After 1,070 public polls conducted at the state level, our unexpectedly long primary season has finally come to an end. Now, those of us who consume polling data ought to take a few moments to consider the rocky season we have just been through.
We started with a bang in New Hampshire, where every poll showed Barack Obama gaining over the last weekend and every poll showed him with at least a numeric advantage over Hillary Rodham Clinton. Obama's lead in the last round of polls mashed up to between 6 and 9 percentage points (depending on which averaging method you prefer), but Clinton surprised everyone, winning New Hampshire by 3 points, 39 percent to 36 percent.
Some of the most prominent voices in the polling world saw disaster. Andrew Kohut, president of the Pew Research Center, called it "one of the most significant miscues in modern polling history." ABC polling director Gary Langer agreed, labeling it a "fiasco" and adding, "It is simply unprecedented for so many polls to have been so wrong."
But then it got worse.
As conservative blogger Patrick Ruffini recounted this week, still bigger polling miscues occurred later in South Carolina, Georgia, Alabama and Wisconsin. To Ruffini, these problems exposed "how limited polling has been as a tool," especially given demographic voting patterns that appeared remarkably stable across the primaries.
The frustration with primary election polling as a forecasting tool leads me to one caution as well as a theory or two.
First, the caution. Pollsters have always had a harder time with primary elections than with other polling subjects. Surveys (subscription) conducted by 12 different pollsters just before the 2000 New Hampshire primary showed John McCain leading George W. Bush by an average of five percentage points (38 percent to 33 percent). McCain ended up winning by 19 points (49 percent to 30 percent), an even bigger error than this year's.
The discrepancy led the National Council of Public Polls to warn eight years ago that the "problems" of "forecasting a primary" are "almost insurmountable." They recalled that George Gallup had "shunned" pre-primary polling for most of his career.
Political campaigns hire pollsters to conduct pre-primary surveys, but their purpose is less about forecasting the outcome than it is about developing strategies to persuade potential voters and mobilize supporters.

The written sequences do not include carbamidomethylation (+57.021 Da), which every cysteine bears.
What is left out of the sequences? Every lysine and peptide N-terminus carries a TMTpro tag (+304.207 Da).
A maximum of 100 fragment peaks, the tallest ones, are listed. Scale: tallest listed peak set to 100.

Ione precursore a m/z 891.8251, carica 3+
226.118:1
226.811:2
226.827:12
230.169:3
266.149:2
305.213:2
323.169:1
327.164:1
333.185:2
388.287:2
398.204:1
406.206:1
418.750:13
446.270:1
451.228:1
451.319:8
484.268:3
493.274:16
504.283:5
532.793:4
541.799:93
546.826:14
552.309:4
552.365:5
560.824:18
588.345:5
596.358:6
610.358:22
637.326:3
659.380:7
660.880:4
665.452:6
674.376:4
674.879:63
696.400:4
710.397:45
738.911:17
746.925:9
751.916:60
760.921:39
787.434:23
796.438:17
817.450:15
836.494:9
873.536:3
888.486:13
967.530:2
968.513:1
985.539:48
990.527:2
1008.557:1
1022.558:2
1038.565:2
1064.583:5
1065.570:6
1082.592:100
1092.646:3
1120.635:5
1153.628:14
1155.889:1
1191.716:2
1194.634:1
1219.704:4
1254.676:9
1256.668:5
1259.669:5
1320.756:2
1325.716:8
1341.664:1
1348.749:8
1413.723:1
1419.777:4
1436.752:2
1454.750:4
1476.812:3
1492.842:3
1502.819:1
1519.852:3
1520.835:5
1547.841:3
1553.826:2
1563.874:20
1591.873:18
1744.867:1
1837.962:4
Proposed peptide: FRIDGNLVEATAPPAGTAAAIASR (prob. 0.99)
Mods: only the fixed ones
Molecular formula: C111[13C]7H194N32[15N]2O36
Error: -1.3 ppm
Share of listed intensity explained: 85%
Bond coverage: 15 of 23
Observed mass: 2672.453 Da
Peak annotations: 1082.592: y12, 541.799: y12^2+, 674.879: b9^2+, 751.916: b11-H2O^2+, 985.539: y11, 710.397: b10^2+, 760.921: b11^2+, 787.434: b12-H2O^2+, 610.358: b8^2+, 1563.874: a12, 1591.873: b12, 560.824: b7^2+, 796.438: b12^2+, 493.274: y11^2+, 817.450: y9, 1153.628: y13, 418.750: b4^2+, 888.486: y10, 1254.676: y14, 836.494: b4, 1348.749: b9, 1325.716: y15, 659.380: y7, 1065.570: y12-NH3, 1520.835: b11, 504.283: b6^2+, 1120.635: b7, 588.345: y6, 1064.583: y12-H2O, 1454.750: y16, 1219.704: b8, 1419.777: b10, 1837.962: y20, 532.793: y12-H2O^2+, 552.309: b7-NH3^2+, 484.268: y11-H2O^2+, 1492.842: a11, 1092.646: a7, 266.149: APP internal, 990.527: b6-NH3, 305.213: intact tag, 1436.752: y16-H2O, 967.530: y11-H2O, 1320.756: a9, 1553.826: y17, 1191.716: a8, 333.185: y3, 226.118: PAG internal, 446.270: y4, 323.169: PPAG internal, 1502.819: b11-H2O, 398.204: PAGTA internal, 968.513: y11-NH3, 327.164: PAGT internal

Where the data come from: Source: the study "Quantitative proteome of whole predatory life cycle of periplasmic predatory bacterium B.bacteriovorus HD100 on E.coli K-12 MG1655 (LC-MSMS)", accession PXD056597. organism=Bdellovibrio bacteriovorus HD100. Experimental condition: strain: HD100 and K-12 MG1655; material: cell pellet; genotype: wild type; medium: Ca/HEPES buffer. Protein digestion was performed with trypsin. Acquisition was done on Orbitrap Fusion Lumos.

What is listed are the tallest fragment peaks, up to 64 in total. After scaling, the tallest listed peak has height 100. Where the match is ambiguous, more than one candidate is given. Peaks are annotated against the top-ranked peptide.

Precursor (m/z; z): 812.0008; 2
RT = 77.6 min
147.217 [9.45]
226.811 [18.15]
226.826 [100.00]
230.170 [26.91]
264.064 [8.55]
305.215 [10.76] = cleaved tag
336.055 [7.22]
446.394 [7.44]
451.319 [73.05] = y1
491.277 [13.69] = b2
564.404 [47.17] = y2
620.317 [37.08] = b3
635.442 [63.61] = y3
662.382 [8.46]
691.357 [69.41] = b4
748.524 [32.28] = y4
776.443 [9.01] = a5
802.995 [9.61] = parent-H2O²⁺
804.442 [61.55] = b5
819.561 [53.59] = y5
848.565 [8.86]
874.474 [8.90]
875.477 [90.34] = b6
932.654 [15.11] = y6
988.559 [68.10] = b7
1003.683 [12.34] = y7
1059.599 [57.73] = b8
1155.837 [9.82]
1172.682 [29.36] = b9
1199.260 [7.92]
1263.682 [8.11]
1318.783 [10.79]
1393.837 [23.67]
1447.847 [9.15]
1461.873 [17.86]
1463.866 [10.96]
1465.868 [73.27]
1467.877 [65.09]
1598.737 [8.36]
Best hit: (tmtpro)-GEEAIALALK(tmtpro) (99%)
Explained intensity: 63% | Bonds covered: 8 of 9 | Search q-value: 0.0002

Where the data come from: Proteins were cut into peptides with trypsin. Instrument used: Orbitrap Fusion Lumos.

Second, a theory. One big clue comes from the fact that the polling errors were generally bigger on the Democratic side this year. For example, I used the pollster "Report Card" data compiled by SurveyUSA to compare the errors for all pollsters. The average difference between the final poll margin (for the top two candidates) and the actual result was greater for the Democratic primaries (average 7.0 points, median 6) than the Republican primaries (average 6.0, median 4).
My hunch is that the pollsters had a tougher time in the Democratic primaries because of the same sharp and persistent demographic patterns that Ruffini highlights. Almost every state showed big differences in the Obama versus Clinton vote preference along lines of race, gender, age and class (usually measured by education or income) -- differences that were typically more pronounced when these variables were combined.
The cross-demographic group differences in the Obama-Clinton race are unusual. In primary polling, subgroup differences of 10 or more points on nongeographic variables are rare.
When vote preference shows big differences in demographic subgroups, and when the demographic composition of the "likely voters" varies from survey to survey, the potential for variation and error is considerable. And the latter variation did seem to occur this year, as we learned in collecting such data on Pollster.com for states like Iowa, Texas, Ohio and North Carolina.
The unfortunate reality is that many public pollsters are cutting corners when it comes to the way they gather interviews. The shortcuts have less consequence when the results show little or no demographic pattern. But in a race like this one, these flaws are more exposed.
Already, this election season has produced many new challenges to consider and methodological issues to chew over. And we still have five months of polling yet to go.